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Sunday, March 18, 2012

Spinoza as Role Model

The DC Jewish Community Center is hosting a Spinozafest.  Two weeks ago Bernie and I saw a new drama in formation called Spinoza's Solitude.  It was a wonderful experience because after the play, we the audience discussed and actually made suggestions for improving the drama.

Last week we saw New Jerusalem: The Interrogation of Baruch Spinoza.  On April 1, after an all day discussion (a "Spinozium"), the congregations (attendees of the play) will be asked to vote on whether the herem, the excommunication and banishment of Baruch de Spinoza should be reversed. We will be out of town for the Spinozium so we were able to vote by absentee ballot.

What a courageous, enlightened activity on the part of the Washington DC Jewish Community.  Would the Catholic Church or even a local parish be willing to do the same for the inquisition and burning at the stake of Giordano Bruno?  I think not.

All this has me reading Spinoza, especially his Ethics, anew.  And I find this 17th century "free thinker" so totally relevant for today.  I think that as Spinoza and Bruno were at the birth-pangs of the Enlightenment assisting culture (including religion and art) appreciate reason, especially scientific method, and embrace modernity.  So we do well to consult them near the end of the old Enlightenment and into the new, from modernity and into post-modernity.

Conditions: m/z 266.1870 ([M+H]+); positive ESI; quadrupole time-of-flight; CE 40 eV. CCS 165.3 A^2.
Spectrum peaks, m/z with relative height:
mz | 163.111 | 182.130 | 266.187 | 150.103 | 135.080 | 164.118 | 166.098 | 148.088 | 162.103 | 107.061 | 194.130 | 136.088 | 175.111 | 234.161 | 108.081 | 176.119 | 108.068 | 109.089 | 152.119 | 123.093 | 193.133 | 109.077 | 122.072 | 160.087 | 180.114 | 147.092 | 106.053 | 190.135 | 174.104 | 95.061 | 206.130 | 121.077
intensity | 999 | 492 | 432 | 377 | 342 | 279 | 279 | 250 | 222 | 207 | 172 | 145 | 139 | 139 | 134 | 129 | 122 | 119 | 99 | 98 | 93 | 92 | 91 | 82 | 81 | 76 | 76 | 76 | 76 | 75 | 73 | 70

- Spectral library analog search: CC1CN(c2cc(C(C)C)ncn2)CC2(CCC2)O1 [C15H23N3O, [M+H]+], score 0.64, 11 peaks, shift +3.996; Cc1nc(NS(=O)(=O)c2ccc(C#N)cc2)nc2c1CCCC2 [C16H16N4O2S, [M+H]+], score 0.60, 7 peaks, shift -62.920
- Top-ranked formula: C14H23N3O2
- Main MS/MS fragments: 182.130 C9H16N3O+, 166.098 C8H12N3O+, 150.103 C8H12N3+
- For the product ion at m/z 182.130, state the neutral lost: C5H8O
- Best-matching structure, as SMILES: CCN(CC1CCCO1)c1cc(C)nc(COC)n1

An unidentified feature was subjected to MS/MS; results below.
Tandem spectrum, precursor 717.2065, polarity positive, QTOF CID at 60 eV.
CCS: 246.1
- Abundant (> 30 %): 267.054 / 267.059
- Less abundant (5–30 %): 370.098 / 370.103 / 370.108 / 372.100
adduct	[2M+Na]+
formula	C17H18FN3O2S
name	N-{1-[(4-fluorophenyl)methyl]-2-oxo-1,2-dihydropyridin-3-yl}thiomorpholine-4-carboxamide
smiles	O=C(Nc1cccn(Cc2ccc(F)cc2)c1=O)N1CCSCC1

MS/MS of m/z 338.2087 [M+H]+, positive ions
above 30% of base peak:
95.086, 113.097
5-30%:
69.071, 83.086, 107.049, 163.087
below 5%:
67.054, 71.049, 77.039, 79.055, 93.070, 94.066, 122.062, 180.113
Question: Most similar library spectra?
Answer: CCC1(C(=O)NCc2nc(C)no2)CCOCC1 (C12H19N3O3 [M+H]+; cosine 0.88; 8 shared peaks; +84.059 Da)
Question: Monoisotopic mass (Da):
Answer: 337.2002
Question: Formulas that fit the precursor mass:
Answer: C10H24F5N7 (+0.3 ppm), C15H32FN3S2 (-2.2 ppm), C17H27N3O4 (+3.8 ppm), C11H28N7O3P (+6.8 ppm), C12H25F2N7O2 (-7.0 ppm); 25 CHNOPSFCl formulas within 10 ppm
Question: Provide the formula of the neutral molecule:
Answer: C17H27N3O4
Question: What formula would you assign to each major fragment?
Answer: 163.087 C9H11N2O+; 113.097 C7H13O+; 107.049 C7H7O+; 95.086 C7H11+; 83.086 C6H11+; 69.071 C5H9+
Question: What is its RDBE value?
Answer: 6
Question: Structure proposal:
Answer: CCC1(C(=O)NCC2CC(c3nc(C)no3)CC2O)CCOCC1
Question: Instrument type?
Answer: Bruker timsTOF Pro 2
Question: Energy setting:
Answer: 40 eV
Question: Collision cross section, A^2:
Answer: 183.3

They follow in the path of many who were considered heretics, atheists, immoral corrupters of youth.  They in fact exemplify the faith that exceeds inherited and easy beliefs.  They took on the culture and religion of their day and were poisoned, crucified, banished, or burnt as a result.  And yet they were happy persons unlike their detractors and judges.  They were able to be secure in the truth--not the easy truth of the already-said, but the truth as emerging in their quest.

I was especially struck by the portrayal of Spinoza in New Jerusalem. He is excited to explore wherever it might lead him.  He follows his conscience even when it hurts him.  He is very happy even in pain because he is enjoying his quest.  He accepts and values doubt, ready to question all that he previously thought or learned.  He is willing to be corrected and even judged, and is ready to correct but never judges a persons moral worth.  He is avid to learn from the rabbi and elders, but also avid to question and surpass them.  He exemplifies a seeker open to new ideas and evidence.

Spinoza was precursor of the modern man who looked for nature's unchanging laws, scientific ideas to replace religious tales, an Absolute God or Necessary Substance ultimately accessible through reason.

But I think he is also a model in the new post-modern age of the new Enlightenment in which Einsteinian relativity has surpassed Newtonian necessity, quantum indeterminacy has surpassed classical determinacy, evolutionary emergence and selection has surpassed architectonic design.  He is a person that can accept ambiguity without cynicism, complexity without insecurity, irony without fear, criticism without anxiety, and meaning without righteousness.

Baruch, be my guide to the new Enlightenment!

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